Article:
“That’s the good guy,” Thacker said. “That’s the guy that’s less entitled. That’s the guy that comes to work. The guy that has a ‘coach me, coach’ attitude versus Freddie Soft.”
“So it’s something cheesy, but something our kids identify with,” he added.
Meanwhile, offensive coordinator Dave Patenaude was addressing the offense in a different room on the second floor. He showed the players last year’s 3,273 passing yards, which rank second in program history and its 5,046 total yards, which rank third.
But he said those numbers were just OK.
“We left a lot of good plays on the field last year, in the passing game and also the running game,” wide receivers coach Stan Hixon said. “And if we did what we did with those numbers, we have should have been at least 1,500 to 2,000 yards more.”
Patenaude used a basketball analogy of scoring in transition to emphasize that he wants to play a fast-paced offense. He enters his second season as offensive coordinator. He told his players they’ll be successful if they “Do what we do better.”
“This time last year, we were trying to figure out what to do,” Patenaude said. “We were trying to figure out, ‘What does this mean? What is this play? What is that formation?’… Now what we have to get to is the why and the how.”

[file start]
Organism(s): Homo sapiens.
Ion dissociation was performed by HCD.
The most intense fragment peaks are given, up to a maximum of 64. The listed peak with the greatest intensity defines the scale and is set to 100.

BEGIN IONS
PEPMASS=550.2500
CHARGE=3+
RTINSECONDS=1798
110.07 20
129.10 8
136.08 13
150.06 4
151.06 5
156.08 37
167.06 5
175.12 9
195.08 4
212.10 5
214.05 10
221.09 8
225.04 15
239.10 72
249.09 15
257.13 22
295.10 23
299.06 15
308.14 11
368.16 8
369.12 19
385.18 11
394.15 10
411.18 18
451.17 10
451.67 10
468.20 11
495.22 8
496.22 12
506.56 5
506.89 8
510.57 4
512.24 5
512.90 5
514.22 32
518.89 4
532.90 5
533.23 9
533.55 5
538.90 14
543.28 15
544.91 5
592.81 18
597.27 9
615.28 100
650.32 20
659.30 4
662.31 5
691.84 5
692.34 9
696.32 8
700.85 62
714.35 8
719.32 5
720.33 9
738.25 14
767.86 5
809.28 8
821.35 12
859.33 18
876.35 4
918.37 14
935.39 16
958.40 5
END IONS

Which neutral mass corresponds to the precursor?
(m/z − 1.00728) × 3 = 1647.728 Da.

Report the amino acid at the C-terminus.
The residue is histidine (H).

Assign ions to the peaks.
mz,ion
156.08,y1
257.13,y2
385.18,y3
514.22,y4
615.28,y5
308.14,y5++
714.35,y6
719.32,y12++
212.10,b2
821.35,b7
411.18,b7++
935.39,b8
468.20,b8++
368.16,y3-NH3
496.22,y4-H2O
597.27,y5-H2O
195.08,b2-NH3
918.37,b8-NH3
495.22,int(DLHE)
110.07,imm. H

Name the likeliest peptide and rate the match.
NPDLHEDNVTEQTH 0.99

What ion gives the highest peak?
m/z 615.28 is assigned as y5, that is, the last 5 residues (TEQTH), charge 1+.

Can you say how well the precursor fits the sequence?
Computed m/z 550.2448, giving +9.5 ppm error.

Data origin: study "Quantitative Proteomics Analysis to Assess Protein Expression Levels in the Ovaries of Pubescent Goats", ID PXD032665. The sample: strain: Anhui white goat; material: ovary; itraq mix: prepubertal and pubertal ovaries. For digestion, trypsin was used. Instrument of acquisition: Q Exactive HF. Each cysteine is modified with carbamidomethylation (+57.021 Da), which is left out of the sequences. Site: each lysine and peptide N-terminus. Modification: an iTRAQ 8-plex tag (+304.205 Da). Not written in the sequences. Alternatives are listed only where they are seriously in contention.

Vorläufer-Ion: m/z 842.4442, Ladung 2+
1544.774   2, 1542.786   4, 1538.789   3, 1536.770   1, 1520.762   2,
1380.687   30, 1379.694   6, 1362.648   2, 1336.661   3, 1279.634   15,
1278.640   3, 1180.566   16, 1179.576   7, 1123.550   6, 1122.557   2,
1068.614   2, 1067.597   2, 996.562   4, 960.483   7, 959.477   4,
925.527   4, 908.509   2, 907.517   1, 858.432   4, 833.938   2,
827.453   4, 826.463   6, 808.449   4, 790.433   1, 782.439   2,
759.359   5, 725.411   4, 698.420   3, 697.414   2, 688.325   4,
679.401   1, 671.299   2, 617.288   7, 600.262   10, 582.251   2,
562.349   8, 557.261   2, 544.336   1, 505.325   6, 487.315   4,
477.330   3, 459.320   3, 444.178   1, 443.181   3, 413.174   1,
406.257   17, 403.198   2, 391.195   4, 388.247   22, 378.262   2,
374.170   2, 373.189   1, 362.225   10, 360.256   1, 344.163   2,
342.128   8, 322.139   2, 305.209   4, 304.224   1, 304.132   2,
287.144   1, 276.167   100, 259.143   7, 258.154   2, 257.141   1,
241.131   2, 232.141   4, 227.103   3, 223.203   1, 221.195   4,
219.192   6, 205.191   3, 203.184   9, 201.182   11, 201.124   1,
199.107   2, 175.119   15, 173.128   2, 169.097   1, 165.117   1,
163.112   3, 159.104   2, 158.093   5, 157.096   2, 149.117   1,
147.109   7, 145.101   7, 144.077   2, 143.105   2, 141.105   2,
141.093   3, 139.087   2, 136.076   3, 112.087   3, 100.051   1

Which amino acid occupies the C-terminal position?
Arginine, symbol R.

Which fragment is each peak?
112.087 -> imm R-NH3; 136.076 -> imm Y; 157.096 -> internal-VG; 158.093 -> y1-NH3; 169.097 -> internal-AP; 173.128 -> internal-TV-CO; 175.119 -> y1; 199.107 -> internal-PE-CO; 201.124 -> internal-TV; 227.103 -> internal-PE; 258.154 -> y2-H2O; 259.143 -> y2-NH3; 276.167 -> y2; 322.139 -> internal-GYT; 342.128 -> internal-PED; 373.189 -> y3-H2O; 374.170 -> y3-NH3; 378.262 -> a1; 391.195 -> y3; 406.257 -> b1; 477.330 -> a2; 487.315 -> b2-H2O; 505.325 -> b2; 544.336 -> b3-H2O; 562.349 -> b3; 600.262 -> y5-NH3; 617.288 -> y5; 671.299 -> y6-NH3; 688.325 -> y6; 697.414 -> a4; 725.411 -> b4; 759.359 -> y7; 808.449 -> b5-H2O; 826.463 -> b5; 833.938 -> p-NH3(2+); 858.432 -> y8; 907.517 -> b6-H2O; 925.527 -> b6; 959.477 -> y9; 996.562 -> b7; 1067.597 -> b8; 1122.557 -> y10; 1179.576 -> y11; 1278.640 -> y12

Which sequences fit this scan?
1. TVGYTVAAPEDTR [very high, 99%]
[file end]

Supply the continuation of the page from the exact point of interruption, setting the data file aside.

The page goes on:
“We have all the people that we need in this room to win this league and then play in a bowl game on New Year’s Day,” Patenaude added.
Thacker began to talk about “changing the math,” which is how a defense can schematically adapt to benefit itself against different offensive formations.
Thacker asked senior safety Delvon Randall how Temple’s defense would “change the math” if former NFL receiver Calvin Johnson and Atlanta Falcons wide receiver Julio Jones lined up against them.
“Double them,” Randall replied.
“If we were ever to give a one on one to Calvin Johnson or Julio Jones, that is poor scheme,” Thacker said. “As a defensive coordinator, we’re putting our kids at a disadvantage. So ways in which you can schematically change that is we can create coverages where it’s two-on-one.
Last season, Temple began to incentivize players who created turnovers. Any player who got an interception or forced a fumble could give the ball to any coach who then had to do 10 push-ups.
Thacker has found a new way to motivate his defense during spring practices. He split the defense into three groups — defensive linemen, linebackers and defensive backs.